The Value of Data and AI: Competitive Advantages and Economics of Machine Learning

By Siddharth Khetarpal

Data exhibits decreasing marginal returns to scale like any other factor of production. The same principle applied to machine learning. An example of this is the Stanford Dog Breed Classification and how it behaves as the training data increases. The accuracy improves as the number of training images increases, but it does so at a decreasing rate.


The below figure shows how the error rate in the ImageNet Competition has declined over the last several years. An important fact about this competition is that the number of training and test observations have been fixed during this period. This means that the improved performance of the winning systems cannot depend on sample size since it has been constant. Other factors such as improved algorithms, improved hardware, and improved expertise have been much more important than the number of observations in the training data.

Firm Size and Boundaries: Will ML increase or decrease minimum efficient scale? The answer depends on the relationship between fixed costs and variable costs. If firms have to spend significant amounts to develop customized solutions to their problems, we might expect that fixed costs are significant and firm size must be large to amortize those costs. On the other hand, if firms can buy off-the-shelf services from cloud vendors, we would expect that fixed costs and minimum efficient scale to be small.

Suppose, for example, that an oil change service would like to greet returning customers by name. They can accomplish this using a database that joins license plate numbers with customer names and service history. It would be prohibitively expensive for a small provider to write the software to enable this, so only the large chains could provide such services. On the other hand, a third party might develop a smartphone app that could provide this service for a nominal cost. This service might allow minimum efficient scale to decrease. The same considerations apply for other small service providers such as restaurants, dry cleaners, or convenience stores.

Pricing: The availability of cloud computing and machine learning offers lots of opportunities to adjust prices based on customer characteristics. Auctions and other novel pricing mechanism can be implemented easily. The fact that prices can be so easily adjust implies that various forms of differential pricing can be implemented. However, it must be remembered that customers are not helpless; they can also avail themselves of enhanced search capabilities. For example, airlines can adopt strategies that tie purchase price to departure date. But services can be created that reverse-engineer the airline algorithms and advise consumers about when to purchase.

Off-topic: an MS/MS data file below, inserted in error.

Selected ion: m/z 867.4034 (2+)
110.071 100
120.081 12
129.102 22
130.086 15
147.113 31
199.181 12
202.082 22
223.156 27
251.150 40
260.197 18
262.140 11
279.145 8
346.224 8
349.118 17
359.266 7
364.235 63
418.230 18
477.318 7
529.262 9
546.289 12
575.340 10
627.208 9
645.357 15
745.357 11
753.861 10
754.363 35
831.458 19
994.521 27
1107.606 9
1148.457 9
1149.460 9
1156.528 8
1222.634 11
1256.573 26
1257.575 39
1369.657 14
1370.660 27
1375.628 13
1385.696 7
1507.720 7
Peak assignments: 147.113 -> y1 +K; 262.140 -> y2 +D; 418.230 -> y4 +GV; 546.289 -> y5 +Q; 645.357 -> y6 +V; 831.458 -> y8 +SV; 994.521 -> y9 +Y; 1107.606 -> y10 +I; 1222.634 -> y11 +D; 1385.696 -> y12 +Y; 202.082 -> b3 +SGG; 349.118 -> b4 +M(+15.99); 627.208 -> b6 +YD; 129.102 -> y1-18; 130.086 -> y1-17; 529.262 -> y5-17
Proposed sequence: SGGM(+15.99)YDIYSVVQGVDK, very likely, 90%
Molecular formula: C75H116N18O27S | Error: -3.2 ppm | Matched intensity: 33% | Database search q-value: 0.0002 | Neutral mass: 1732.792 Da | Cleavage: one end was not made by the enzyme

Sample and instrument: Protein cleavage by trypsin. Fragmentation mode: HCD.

Price Differentiation: Traditionally, price differentiation has been classified into three categories:

1. First degree (personalized),

2. Second degree (versioning: same price menu for all consumers, but prices vary with respect to quantity or quality),

3. Third degree (group pricing based on membership)

Fully personalized pricing is unrealistic, but prices based on fine grained features of consumers may well be feasible, so the line between third degree and first degree is becoming somewhat blurred. Shiller [2014] and Dube [2017] have investigated how much consumer surplus can be extracted using ML models.

Second-degree price discrimination can also be viewed as pricing by group membership, but recognizing the endogeneity of group membership and behavior. Machine learning using observational data will be of limited help in designing such pricing schemes. However, reinforcement learning techniques such as multi-armed bandits may be useful.

According to most non-economists the only thing worse that price differentiation is price discrimination! However, most economists recognize that price differentiation is often beneficial from both an efficiency and an equity point of view. Price differentiation allows markets to be served that would otherwise not be served and often those unserved markets involve low-income consumers.

Returns to scale: There are at least 3 types of returns to scale that could be relevant for machine learning.

1. Classical supply side returns to scale (decreasing average cost)

2. Demand side returns to scale (network effects)

3. Learning by doing (improvement in quality or decrease in cost due to experience).

1. Supply side returns to scale: It might seem like software is the paradigm case of supply side returns to scale: there is a large fixed cost of developing the software, and a small variable cost of distributing it. But if we compare this admittedly simple model to the real world, there is an immediate problem. Software development is not a one-time operation; almost all software is updated and improved over time. Mobile phone operating systems are a case in point: there are often monthly release of bug fixes and security improvements, coupled with yearly releases of major upgrades. Note how different this is from physical goods — -true, there are bug fixes for mechanical problems in a car, but the capabilities of the car remain more-or-less constant over time. A notable exception is the Tesla brand, where new updated operating systems are released periodically.

As more and more products become network enabled, we can expect to see this happen more often. Your TV, which used to be a static device, will be able to learn new tricks. Many TVs now have voice interaction and we can expect that machine learning will continue to advance in this area. This means that your TV will become more and more adept at communication and likely will become better at discerning your preferences for various sorts of content. The same goes for other appliances — -their capabilities will no longer be fixed at time of sale, but will evolve over time. This raises interesting economic questions about the distinction between goods and services. When someone buys a mobile phone, a TV, or a car, they are not just buying a static good, but rather a device that allows them to access a whole panoply of services. This, in turn, raises a whole range of questions about pricing and product design.